PERHAPS now is not the best time to moot the idea of running a lie detector test as Malaysia desperately needs to resolve the politics over the 25 labour recruiters to ensure concerns over the stalling of Bangladeshi workforce supply to the country can be quickly alleviated.
Migrant workers and labour rights activist Andy Hall has a solution for Human Resources Minister Datuk Seri M. Saravanan who found himself in ‘turbulent waters’ as Dhaka has denied that it has approved any of the 25 Bangladeshi recruiting agencies for sending Bangladeshi workers to Malaysia contrary to what the Tapah MP has claimed.
The answer lies in an open tender process which is obviously the most viable solution at this moment in time although this means more delays are inevitable to manage the paper work, conduct vetting and ultimately identifying/selecting the right candidates (agencies).
Ridiculous as it sounds, this could also mean that both Dhaka and Putrajaya going back to the writing board even after both parties had seemingly concluded a memorandum of understanding (MOU) on Dec 19 last year to meet Malaysia’s urgent need for foreign workers after the Cabinet approved 32,000 workers through special exemption in September.
“In my opinion, genuine transparency here requires a public open tender process to select the most able, ethical and financially sustainable manpower agencies for these recruitment tasks, if indeed the number of agencies conducting recruitment is capped for whatever reasons,” commented Hall.
“(It’s all about) public, clear and open eligibility criteria for possible selection, a transparent objective tender process where the best agencies are selected and get the work. Anything less is unacceptable, lacking in transparency and raises serious concerns of the possibility for systemic corruption.”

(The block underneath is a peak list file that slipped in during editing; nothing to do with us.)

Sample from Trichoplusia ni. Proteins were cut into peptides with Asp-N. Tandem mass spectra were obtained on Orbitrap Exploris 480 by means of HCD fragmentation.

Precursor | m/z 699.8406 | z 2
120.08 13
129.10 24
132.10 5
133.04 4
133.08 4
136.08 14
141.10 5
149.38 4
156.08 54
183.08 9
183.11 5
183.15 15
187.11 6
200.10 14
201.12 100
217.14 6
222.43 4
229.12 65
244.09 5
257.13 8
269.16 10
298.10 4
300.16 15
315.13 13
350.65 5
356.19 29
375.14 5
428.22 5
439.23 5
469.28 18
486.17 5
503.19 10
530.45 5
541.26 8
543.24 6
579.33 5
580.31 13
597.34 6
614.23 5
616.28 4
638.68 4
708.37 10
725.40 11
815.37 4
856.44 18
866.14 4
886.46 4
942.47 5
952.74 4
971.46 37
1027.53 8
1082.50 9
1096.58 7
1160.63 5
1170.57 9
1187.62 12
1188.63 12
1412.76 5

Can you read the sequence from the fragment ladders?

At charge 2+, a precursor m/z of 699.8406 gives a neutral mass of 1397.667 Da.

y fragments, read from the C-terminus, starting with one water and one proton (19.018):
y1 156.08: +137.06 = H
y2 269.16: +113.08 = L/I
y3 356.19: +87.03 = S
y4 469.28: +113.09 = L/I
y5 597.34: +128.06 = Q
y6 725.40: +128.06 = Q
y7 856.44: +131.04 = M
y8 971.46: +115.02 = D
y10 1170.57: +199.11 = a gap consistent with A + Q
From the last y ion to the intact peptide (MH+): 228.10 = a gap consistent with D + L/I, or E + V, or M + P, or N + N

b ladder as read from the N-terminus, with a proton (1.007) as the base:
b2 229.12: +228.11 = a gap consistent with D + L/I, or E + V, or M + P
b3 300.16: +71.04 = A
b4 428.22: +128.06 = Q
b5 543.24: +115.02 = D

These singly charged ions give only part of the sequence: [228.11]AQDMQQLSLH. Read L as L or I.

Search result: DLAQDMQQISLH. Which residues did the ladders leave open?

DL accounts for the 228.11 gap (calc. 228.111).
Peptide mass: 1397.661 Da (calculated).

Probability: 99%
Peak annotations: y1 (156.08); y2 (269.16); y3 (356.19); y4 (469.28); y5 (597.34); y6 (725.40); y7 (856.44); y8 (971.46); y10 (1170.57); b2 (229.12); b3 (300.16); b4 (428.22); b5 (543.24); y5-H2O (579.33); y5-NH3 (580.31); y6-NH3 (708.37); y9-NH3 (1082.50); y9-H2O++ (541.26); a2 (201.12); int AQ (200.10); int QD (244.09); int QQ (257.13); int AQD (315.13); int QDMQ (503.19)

Clearly a case of short-term pain, long-term gain, it has become inevitable for Putrajaya and Dhaka to rationally agree and objectively/fairly justify any possible selection of only a limited number of manpower agencies to carry out these recruitment tasks, according to Hall.
“Or surely they cannot limit the number of agencies involved due to transparency or corruption concerns,” he reckoned.
In refuting Saravanan’s recent claim, Bangladeshi Expatriates’ Welfare and Overseas Employment Minister Imran Ahmed was cited by Bangladeshi news portal The Business Post as saying that neither Prime Minister Sheikh Hasina Wazed nor he himself had approved any syndicate of 25 Bangladeshi recruiting agencies.
Imran’s statement was echoed by former secretary-general of Bangladesh Association of International Recruiting Agencies (BAIRA) Shameem Ahmed Chowdhury Noman who had expressed his surprise after learning of Saravanan’s claims.
“We did not hear anything about the Bangladeshi Prime Minister and Expatriates’ Welfare Minister (Imran) approving the 25-agency syndicate,” Noman added.
Saravanan’s remarks appeared to be aimed at Klang MP Charles Santiago and two migrant worker advocacy groups that previously asked the minister to respond to allegations that a syndicate would control the 25 agencies.
Among others, they said the number of agencies appeared arbitrary and argued that open competition would prevent possible abuse and monopoly.
However, Saravanan said he could not divulge the specific details and selection method directly to the media but would gladly disclose this to lawmakers in Parliament.
“Tell the parliamentarian they can raise any question in Parliament; that’s the right place so the whole world can listen. And it’s recorded rather than raise it in social media,” he noted angrily. – June 19, 2022